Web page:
Rendering Interactive Widgets on nbviewer

If your notebook was saved with the special "Save Notebook with Widgets" action in the Widgets menu, interative widgets displayed in your notebook should also be rendered on nbviewer.

See e.g. the Widget List example from the documentation.

The Case of Custom Widget Libraries

Custom widgets can also be rendered on nbviewer, static HTML and RTD documentation. An illustration of this is the http://jupyter.org/widgets gallery.

The widget embedder attempts to fetch the model and view implementation of the custom widget from the npmjs CDN, https://unpkg.com. The URL that is requested for, e.g. the bqplot module name, with the semver range ^2.0.0 is

https://unpkg.com/bqplot@^2.0.0/dist/index.js

which holds the webpack bundle for the bqplot library.

The widget-cookiecutter template project contains a template project for a custom widget library following the best practices for authoring widgets, which ensure that your custom widget library can render on nbviewer.

Using jupyter-widgets-controls in web contexts

The core jupyter-widgets-controls library, the JavaScript package of ipywidgets, is agnostic to the context in which it is used (Notebook, JupyterLab, static web page). For each context, we specialize the base widget manager implemented in @jupyter-widgets/base to provide the logic for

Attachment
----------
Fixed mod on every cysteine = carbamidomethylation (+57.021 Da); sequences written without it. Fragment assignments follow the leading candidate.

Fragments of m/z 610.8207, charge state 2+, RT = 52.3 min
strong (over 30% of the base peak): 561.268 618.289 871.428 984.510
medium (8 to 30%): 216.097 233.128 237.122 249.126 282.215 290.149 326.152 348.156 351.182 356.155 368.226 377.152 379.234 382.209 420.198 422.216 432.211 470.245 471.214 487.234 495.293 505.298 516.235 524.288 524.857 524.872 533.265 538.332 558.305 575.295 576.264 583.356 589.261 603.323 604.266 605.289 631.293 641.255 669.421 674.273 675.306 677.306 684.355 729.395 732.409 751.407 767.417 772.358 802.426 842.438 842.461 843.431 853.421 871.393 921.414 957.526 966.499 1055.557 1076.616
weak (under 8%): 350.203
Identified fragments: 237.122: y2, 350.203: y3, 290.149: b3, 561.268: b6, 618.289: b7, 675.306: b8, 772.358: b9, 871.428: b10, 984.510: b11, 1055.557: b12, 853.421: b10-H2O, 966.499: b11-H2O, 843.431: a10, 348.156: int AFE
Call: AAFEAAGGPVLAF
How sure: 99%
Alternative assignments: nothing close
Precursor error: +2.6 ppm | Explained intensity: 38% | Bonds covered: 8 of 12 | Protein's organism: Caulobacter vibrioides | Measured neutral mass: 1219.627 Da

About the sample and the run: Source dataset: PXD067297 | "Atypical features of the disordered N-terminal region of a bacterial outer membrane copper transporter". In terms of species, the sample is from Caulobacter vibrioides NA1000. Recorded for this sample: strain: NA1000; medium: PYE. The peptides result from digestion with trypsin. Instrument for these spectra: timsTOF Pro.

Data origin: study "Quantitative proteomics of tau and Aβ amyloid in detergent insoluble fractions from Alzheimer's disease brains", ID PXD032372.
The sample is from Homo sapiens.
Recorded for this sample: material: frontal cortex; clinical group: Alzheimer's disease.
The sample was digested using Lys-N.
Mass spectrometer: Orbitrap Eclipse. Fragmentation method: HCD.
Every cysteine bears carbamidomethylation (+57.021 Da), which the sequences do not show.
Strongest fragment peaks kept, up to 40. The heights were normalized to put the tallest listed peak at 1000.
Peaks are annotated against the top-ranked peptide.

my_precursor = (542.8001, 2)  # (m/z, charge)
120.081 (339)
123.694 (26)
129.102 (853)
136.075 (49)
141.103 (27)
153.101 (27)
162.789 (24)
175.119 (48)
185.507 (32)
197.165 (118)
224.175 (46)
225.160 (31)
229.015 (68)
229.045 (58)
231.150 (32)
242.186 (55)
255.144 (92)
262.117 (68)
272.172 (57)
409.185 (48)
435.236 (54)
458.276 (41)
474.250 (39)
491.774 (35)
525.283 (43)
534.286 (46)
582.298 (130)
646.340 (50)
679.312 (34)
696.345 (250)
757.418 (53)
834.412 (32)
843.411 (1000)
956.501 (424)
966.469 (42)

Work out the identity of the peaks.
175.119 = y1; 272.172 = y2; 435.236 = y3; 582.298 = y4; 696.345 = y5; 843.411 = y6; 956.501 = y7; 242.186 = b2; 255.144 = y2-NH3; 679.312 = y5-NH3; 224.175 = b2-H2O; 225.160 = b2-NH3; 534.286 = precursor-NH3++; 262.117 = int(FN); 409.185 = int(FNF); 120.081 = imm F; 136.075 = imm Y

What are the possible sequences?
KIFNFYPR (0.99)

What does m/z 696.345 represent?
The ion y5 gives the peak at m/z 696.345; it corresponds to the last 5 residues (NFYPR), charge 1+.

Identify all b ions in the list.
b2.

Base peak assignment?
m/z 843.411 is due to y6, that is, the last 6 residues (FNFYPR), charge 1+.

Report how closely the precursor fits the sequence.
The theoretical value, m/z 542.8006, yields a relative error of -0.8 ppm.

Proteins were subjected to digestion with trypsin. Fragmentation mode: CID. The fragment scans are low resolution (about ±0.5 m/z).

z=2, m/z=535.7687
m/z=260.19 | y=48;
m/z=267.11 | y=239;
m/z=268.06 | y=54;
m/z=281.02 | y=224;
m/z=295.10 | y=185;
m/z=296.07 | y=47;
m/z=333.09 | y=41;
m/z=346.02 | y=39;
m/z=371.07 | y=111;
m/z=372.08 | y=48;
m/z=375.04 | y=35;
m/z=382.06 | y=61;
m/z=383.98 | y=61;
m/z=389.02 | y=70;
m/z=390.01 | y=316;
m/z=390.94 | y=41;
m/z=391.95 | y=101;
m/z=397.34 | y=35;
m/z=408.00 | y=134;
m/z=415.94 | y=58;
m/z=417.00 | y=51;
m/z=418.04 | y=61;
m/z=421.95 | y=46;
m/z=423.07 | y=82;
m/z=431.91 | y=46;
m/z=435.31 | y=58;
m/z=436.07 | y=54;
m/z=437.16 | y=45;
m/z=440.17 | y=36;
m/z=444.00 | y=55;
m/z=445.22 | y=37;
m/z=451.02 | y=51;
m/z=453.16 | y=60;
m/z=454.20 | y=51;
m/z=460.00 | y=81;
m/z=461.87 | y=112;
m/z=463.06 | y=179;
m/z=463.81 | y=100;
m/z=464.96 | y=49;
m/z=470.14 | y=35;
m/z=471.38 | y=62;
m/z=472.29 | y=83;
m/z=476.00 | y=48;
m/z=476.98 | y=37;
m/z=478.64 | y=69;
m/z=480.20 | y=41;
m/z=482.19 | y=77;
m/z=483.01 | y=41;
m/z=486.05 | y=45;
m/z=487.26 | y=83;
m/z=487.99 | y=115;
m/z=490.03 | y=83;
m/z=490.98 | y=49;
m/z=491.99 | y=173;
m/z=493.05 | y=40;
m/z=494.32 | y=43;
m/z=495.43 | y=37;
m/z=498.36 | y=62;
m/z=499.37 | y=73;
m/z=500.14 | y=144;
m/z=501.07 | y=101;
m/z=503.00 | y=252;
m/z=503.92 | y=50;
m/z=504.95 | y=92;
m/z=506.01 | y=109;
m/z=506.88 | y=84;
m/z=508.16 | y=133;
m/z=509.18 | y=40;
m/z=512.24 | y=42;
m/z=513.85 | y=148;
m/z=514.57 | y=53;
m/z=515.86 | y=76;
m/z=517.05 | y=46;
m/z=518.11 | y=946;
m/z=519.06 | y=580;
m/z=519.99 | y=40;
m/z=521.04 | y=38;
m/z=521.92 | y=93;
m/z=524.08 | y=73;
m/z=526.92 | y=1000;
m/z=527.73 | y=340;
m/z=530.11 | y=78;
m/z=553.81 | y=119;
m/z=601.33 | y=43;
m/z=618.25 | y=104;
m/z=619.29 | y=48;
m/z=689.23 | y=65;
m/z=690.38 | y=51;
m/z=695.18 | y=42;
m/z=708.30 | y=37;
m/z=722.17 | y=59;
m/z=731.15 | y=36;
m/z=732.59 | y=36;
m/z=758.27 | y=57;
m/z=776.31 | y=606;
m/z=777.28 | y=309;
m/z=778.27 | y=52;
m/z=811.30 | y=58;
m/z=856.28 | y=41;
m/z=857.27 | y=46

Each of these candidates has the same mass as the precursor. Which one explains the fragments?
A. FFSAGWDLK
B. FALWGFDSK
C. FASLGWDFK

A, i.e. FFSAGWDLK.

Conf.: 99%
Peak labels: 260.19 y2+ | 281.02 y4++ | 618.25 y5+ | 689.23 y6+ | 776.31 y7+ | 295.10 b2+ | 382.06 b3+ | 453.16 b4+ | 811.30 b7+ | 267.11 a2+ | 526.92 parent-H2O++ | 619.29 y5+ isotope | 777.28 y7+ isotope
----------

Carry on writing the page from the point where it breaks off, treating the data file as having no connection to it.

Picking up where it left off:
• where widgets should be displayed,
  • how to retrieve information about their state.

Specifically:

  • widgetsnbextension provides the implementation of a specialized widget manager for the Classic Notebook, and the packaging logic as a notebook extension.
  • jupyterlab_widgets provides the implementation of a specialized widget manager for the context of JupyterLab, and the packaging logic as a lab extension.
  • The embed manager implemented in @jupyter-widgets/html-manager is a specialization of the base widget manager used for the static embedding of widgets used by the Sphinx extension, nbviewer, and the "Embed Widgets" command discussed above.

We provide additional examples of specializations of the base widget manager implementing other usages of Jupyter widgets in web contexts.

  1. The web1 example is a simplistic example showcasing the use of Jupyter widgets in a web context.
  2. The web2 example is a simple example making use of the application/vnd.jupyter.widget-state+json mime type.
  3. The web3 example showcases how communication with a Jupyter kernel can happen in a web context outside of the notebook or jupyterlab contexts.
  4. The web-tmpnb example makes use of the tmpnb service to spawn a Jupyter server, request a kernel from this server and implement the same feature as the web3 example.